Electricity production was crippled that winter: the country's nuclear power plant had been taken offline after the 1988 earthquake; hydroelectric production was almost halted when the water level in Lake Sevan dropped to record lows; and the disruption in natural gas delivery greatly reduced the output of gas-fired generators.

According to an article in the Chicago Tribune, Yerevan’s mayor declared in January 1992 that the city was in “a catastrophic situation.” The article noted, “As the temperature dipped to 10 degrees, … the supply of water to homes and power stations [was] interrupted overnight by frozen pumps and water mains. … Only 48 percent of public housing is being heated, and then only for a few hours each day. Hotels and restaurants are without heat or hot water. Hospitals have frequent power failures. … The mayor said only 2 million cubic meters of natural gas is coming in daily through neighboring Georgia, but Armenia needs 15 million cubic meters a day.”


Russian Natural Gas Exports

Russia is the world’s second largest producer of natural gas. Most of Russia’s exported natural gas is sent by pipeline to countries in the European Union, including Germany. In 2013, Russia supplied EU countries with 167 billion cubic meters of natural gas, equal to 34% of the countries’ natural gas usage.

According to a recent Marketplace.org report by Stacey Vanek Smith, “Europe (especially Germany, Europe’s biggest economy) is moving away from nuclear energy right now. The only viable alternatives are natural gas and coal, and coal comes with the greenhouse gas emissions issue. ‘That would tend to link Germany with Russian natural gas even more strongly,’ says Christopher Knittel, an energy economist at MIT. ‘That might be enough to give Russia the upper hand in terms of any negotiations.’”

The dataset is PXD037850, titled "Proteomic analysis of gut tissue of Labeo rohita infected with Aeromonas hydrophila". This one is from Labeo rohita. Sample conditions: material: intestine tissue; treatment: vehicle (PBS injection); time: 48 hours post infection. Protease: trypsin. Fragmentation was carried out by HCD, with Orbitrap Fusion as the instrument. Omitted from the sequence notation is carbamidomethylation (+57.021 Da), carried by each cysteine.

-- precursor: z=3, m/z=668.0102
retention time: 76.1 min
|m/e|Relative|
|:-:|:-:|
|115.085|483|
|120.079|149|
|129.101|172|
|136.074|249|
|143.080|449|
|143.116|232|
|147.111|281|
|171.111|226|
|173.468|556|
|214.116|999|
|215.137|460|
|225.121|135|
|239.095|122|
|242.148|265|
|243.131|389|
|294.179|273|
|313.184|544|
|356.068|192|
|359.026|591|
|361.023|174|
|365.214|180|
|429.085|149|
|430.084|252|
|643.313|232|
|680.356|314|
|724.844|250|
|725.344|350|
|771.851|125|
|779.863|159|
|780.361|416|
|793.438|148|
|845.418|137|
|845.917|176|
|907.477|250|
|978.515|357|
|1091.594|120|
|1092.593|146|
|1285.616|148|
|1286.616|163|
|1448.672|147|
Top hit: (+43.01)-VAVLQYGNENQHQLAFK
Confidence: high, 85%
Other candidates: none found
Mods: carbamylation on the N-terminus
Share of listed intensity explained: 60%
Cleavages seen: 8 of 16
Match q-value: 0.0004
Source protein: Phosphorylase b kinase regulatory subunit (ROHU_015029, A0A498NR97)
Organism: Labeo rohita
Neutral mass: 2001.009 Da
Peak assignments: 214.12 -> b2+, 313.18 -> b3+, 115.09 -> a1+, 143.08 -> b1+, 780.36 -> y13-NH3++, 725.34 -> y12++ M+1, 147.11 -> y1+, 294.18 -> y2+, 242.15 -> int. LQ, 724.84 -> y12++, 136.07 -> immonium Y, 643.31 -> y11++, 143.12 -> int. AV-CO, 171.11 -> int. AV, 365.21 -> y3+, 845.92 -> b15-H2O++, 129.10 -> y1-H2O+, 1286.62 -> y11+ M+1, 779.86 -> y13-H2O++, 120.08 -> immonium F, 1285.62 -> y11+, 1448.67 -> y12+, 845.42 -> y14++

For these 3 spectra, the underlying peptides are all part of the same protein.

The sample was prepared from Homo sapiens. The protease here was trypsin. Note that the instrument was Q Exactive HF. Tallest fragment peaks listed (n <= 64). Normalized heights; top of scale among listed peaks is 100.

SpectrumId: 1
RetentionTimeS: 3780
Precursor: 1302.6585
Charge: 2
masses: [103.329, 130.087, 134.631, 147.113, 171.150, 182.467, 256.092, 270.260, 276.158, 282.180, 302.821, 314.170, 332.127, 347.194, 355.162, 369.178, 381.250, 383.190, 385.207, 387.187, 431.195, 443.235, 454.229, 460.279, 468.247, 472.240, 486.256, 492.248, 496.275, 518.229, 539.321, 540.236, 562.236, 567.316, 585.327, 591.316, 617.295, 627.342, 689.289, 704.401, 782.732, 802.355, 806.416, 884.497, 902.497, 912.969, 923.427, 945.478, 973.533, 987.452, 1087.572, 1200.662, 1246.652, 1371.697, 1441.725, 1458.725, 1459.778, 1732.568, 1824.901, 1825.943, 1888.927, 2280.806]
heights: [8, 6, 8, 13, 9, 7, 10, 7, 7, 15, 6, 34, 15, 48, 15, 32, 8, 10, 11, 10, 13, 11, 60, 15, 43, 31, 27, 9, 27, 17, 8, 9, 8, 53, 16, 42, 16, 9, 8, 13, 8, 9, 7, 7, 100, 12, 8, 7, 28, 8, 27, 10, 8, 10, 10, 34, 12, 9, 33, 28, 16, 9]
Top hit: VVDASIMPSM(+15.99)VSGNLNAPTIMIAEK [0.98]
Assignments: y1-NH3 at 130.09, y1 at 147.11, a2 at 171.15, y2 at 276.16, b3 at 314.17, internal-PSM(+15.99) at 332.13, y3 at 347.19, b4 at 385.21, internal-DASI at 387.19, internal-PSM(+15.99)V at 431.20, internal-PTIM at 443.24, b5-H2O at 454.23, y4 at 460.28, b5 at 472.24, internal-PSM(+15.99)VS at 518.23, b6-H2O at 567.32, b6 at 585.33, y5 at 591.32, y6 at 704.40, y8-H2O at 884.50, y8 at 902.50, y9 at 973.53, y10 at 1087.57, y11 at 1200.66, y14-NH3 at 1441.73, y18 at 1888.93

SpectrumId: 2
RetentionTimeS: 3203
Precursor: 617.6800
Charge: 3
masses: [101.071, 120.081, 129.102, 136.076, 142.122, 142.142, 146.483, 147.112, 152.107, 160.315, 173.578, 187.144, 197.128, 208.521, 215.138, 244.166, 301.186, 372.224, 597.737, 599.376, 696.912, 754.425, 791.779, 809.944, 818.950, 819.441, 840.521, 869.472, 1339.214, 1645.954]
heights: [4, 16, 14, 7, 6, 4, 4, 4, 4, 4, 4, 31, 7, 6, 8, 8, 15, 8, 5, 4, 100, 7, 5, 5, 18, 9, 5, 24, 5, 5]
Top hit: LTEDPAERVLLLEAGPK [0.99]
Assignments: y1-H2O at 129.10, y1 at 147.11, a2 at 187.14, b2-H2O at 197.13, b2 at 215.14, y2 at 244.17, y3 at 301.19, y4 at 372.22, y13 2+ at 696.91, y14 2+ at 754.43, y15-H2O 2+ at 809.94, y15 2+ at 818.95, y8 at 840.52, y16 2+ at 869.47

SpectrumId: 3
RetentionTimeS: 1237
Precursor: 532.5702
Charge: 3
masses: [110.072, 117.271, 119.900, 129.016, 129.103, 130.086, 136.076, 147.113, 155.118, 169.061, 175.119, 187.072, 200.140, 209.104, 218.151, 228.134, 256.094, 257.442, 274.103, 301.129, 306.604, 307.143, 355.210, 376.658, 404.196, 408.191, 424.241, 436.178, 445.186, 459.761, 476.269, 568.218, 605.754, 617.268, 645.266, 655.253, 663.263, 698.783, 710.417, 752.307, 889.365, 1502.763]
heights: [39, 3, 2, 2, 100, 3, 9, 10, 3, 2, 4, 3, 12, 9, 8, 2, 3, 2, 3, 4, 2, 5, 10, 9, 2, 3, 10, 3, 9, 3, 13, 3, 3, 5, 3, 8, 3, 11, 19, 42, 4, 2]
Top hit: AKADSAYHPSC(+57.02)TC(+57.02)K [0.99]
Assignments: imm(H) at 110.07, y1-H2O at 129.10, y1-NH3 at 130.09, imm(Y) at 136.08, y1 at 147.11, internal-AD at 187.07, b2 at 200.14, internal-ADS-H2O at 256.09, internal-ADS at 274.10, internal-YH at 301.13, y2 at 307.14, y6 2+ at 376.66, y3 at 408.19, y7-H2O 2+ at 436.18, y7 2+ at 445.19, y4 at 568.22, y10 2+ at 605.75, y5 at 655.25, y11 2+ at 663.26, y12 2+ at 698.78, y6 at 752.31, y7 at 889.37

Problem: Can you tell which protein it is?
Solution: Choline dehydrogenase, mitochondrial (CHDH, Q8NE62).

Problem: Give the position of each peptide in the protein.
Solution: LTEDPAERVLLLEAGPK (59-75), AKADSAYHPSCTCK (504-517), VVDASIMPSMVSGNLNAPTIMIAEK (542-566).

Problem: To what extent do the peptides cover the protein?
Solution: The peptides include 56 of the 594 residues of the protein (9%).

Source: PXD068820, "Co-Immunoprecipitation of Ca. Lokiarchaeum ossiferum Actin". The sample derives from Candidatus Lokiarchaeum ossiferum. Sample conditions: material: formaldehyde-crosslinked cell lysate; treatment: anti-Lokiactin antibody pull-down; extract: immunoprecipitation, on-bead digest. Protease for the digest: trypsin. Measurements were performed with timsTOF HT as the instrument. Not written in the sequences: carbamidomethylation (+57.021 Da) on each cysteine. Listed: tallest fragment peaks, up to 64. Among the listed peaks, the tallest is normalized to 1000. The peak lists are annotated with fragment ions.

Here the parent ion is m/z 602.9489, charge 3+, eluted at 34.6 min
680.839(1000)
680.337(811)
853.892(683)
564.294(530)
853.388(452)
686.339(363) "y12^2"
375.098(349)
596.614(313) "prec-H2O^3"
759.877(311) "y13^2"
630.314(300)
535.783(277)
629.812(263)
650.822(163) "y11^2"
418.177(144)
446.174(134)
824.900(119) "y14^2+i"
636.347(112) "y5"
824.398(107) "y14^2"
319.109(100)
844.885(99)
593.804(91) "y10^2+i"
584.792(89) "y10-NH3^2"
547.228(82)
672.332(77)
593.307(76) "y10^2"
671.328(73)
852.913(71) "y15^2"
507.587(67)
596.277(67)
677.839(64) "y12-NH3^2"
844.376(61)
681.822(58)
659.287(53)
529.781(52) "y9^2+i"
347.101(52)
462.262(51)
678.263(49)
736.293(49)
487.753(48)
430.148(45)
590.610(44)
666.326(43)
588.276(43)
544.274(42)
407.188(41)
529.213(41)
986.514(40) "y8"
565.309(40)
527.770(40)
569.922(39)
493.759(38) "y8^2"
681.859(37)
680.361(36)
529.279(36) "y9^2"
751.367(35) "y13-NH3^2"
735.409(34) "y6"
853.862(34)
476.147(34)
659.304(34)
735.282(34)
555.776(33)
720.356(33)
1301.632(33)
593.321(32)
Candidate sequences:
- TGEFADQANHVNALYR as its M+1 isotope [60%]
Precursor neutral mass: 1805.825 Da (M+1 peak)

The report continued, “But Russia isn’t the only country with natural gas. Why can’t Europe just get natural gas from someone else? Like the U.S., for example? Because, unlike oil, shipping natural gas is expensive and extremely labor intensive. It has to be liquified. ‘The reason that natural gas is primarily a continental market is because it’s pretty cheap to move it through pipelines, but it’s very expensive to liquefy it and ship it by tanker,’ explains James Bushnell, an economist at The University of California, Davis.

“Russia’s natural gas pipeline to Europe goes through Ukraine. ‘This is a high stakes game of poker and it does look like Vladimir Putin right now has a definite advantage,’ says Phil Flynn, senior markets analyst with the Price Futures Group in Chicago.”


During that difficult winter, the Armenian government was unable to provide much in the way of emergency aid to affected citizens. Most schools and factories remained closed.

No more space heat

I was building homes in Stepanavan, in northeast Armenia, that winter, as part of a relief project supported by the Armenian Diocese in the U.S. About twice a month, I would travel to Yerevan on weekends to visit my friends Susanna Galstian and Melik Karapetyan — as long as enough gasoline was available for the shared taxis to be operating.

Like everyone else in Yerevan, my friends were living in unheated apartments. If they were lucky, they had 4 or 6 hours of electricity a day. During that winter, the residents of Yerevan had three main energy-related concerns: obtaining water, staying warm, and cooking food.

Since many areas of Yerevan depended on electric pumps to pressurize the water mains, water supplies were irregular. For most residents, the solution to this problem was simple: whenever pipes delivered water, every available bottle, pot, and washtub in the apartment would be filled.

Staying warm was trickier. When pipelines stopped delivering natural gas to Yerevan, most buildings went cold. Indoor temperatures dropped (and in many buildings, water pipes froze). Of course, people dressed in multiple layers of clothing, and many people spent the day in bed.

Sheet-metal wood stoves

As the winter dragged on, sheet-metal workers began selling simple home-made wood stoves in outdoor markets. These stoves became common, and were even installed in 6th-floor apartments. The usual method of installation required a pane of glass to be removed from a window, so that a piece of sheet metal could be installed in its place. Then a horizontal stove pipe was extended through a hole in the sheet metal.